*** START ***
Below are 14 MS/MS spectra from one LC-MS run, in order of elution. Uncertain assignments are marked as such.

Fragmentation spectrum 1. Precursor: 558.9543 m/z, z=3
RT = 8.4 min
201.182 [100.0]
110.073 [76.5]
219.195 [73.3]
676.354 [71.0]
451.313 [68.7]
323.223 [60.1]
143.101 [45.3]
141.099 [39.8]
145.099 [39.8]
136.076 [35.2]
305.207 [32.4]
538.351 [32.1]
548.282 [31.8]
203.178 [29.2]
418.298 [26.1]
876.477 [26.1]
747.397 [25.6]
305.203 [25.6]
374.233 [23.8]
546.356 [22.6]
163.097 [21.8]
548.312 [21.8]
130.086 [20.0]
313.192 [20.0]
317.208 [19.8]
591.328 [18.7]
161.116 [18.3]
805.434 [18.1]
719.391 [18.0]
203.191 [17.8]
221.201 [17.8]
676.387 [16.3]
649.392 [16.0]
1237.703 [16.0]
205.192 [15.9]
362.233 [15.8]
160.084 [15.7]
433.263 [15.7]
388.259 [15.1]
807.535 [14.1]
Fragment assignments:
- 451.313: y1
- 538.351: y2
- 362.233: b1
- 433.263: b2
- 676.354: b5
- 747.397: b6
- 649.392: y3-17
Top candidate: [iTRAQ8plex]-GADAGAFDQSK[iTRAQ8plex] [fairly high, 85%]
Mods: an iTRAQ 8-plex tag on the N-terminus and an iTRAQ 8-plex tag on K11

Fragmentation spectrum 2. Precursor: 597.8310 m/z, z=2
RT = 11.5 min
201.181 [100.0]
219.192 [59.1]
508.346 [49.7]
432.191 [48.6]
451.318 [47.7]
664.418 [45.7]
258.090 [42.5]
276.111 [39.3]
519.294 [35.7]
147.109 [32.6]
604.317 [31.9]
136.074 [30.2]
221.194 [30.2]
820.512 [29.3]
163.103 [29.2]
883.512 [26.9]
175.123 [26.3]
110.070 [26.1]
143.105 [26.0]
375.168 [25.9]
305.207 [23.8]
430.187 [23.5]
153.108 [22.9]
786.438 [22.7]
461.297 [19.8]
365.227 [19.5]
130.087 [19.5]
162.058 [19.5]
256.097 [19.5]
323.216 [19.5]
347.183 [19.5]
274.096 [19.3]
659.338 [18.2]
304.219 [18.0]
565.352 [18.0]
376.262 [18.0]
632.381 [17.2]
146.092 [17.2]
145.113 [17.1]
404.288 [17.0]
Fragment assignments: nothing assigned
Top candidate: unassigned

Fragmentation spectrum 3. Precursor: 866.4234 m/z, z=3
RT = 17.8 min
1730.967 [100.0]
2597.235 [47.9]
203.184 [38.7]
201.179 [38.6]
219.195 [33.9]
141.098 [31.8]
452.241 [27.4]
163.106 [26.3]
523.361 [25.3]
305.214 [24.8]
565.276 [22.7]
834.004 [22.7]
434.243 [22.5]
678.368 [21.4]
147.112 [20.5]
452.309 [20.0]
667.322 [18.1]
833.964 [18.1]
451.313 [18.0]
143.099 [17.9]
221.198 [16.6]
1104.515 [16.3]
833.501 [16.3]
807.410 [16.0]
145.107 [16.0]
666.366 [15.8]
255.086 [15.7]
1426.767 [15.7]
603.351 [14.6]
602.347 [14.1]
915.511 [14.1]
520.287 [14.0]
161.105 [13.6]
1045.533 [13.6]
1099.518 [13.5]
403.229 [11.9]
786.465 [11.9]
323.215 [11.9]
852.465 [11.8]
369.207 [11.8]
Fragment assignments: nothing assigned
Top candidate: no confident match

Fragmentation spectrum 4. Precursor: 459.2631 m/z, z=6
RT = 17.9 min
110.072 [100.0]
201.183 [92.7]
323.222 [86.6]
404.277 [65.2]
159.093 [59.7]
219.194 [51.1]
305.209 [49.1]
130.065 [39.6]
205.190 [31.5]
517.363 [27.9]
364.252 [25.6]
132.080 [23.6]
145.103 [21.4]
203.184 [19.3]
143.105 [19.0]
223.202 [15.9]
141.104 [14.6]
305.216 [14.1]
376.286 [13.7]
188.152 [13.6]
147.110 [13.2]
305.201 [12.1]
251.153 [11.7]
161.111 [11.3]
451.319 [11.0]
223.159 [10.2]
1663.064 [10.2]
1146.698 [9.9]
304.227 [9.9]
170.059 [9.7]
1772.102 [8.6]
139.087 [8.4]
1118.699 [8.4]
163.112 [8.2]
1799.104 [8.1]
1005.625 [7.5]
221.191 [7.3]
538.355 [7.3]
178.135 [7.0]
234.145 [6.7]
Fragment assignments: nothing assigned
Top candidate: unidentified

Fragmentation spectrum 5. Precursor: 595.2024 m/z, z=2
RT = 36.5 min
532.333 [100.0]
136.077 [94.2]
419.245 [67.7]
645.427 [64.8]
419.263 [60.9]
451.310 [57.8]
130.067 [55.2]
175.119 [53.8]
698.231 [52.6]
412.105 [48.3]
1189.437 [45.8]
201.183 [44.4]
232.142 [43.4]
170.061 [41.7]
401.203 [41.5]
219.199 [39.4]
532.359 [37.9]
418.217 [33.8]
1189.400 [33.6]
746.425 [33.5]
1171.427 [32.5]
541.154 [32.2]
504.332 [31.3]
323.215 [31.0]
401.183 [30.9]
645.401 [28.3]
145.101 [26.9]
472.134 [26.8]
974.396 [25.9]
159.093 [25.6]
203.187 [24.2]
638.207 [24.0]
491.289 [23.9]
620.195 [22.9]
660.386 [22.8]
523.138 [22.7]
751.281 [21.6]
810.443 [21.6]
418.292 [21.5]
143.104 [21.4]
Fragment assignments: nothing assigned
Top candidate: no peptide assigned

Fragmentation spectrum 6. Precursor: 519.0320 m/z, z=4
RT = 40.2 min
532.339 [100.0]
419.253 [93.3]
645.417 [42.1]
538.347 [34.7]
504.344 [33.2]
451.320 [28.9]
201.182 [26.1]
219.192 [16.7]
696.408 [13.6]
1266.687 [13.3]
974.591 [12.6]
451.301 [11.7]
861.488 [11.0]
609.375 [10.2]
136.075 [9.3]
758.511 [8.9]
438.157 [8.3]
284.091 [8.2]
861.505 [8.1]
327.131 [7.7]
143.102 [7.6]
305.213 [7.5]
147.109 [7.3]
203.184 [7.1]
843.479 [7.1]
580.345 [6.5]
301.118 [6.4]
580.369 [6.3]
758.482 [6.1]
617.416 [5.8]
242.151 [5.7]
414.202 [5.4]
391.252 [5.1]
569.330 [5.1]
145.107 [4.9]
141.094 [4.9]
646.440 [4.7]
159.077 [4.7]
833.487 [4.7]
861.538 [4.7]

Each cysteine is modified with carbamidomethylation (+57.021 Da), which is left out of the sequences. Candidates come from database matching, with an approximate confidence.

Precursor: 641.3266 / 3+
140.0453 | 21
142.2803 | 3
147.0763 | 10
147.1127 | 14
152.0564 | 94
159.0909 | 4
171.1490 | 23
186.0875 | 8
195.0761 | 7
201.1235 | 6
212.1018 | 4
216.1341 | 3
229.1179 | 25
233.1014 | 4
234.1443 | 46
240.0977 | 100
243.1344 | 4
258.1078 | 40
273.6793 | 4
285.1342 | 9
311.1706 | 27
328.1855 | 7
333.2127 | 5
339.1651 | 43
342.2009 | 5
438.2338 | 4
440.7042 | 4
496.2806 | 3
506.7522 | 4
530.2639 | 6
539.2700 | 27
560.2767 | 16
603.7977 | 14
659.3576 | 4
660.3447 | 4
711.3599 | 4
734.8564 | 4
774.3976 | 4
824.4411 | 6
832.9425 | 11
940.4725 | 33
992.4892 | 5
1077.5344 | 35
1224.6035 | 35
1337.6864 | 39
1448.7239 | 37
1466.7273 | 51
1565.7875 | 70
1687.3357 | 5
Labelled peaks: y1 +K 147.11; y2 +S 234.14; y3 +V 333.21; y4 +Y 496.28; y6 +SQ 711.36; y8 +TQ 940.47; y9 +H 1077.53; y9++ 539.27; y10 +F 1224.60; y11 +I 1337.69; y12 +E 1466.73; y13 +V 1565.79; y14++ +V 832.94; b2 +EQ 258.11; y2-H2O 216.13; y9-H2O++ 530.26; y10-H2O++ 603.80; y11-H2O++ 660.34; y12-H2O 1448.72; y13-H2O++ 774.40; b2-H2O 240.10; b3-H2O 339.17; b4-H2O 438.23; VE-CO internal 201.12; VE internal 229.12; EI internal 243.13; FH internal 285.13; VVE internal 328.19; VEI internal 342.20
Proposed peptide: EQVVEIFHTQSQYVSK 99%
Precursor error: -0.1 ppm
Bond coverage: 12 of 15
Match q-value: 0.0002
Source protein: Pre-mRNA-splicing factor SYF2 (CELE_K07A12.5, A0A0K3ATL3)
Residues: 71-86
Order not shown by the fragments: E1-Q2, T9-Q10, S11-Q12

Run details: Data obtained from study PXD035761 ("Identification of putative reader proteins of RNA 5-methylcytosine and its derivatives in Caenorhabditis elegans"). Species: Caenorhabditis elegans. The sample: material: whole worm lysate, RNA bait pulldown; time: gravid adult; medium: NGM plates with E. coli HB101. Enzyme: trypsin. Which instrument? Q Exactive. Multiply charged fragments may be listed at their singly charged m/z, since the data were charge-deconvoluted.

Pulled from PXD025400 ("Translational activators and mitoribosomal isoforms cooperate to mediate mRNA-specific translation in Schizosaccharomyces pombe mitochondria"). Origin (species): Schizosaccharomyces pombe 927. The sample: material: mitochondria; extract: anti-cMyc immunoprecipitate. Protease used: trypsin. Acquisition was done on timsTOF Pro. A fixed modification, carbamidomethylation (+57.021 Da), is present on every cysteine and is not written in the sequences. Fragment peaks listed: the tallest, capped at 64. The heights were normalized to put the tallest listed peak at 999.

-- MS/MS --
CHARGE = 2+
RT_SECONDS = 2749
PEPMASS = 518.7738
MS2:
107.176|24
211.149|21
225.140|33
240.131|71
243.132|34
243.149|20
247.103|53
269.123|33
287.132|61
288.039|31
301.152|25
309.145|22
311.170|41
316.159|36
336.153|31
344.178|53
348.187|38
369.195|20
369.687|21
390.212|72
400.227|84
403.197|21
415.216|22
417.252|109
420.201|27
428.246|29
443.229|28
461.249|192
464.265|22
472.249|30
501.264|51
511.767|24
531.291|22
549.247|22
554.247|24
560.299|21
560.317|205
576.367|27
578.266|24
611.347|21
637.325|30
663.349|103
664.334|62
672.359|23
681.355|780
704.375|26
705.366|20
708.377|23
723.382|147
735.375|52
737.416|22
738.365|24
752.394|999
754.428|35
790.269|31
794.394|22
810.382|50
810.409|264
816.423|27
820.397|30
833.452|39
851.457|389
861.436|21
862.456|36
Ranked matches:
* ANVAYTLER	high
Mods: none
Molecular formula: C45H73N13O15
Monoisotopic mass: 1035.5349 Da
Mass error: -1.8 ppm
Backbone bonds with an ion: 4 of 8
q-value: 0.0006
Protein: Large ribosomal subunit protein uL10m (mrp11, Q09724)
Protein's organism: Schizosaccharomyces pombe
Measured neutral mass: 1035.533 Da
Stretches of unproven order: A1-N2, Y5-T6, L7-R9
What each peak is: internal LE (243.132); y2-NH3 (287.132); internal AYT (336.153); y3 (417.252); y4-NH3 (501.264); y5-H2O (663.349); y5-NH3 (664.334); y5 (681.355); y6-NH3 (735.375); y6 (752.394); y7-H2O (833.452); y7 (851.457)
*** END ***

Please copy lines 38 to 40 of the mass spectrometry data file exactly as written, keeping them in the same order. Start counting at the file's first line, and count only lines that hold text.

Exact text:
205.192 [15.9]
362.233 [15.8]
160.084 [15.7]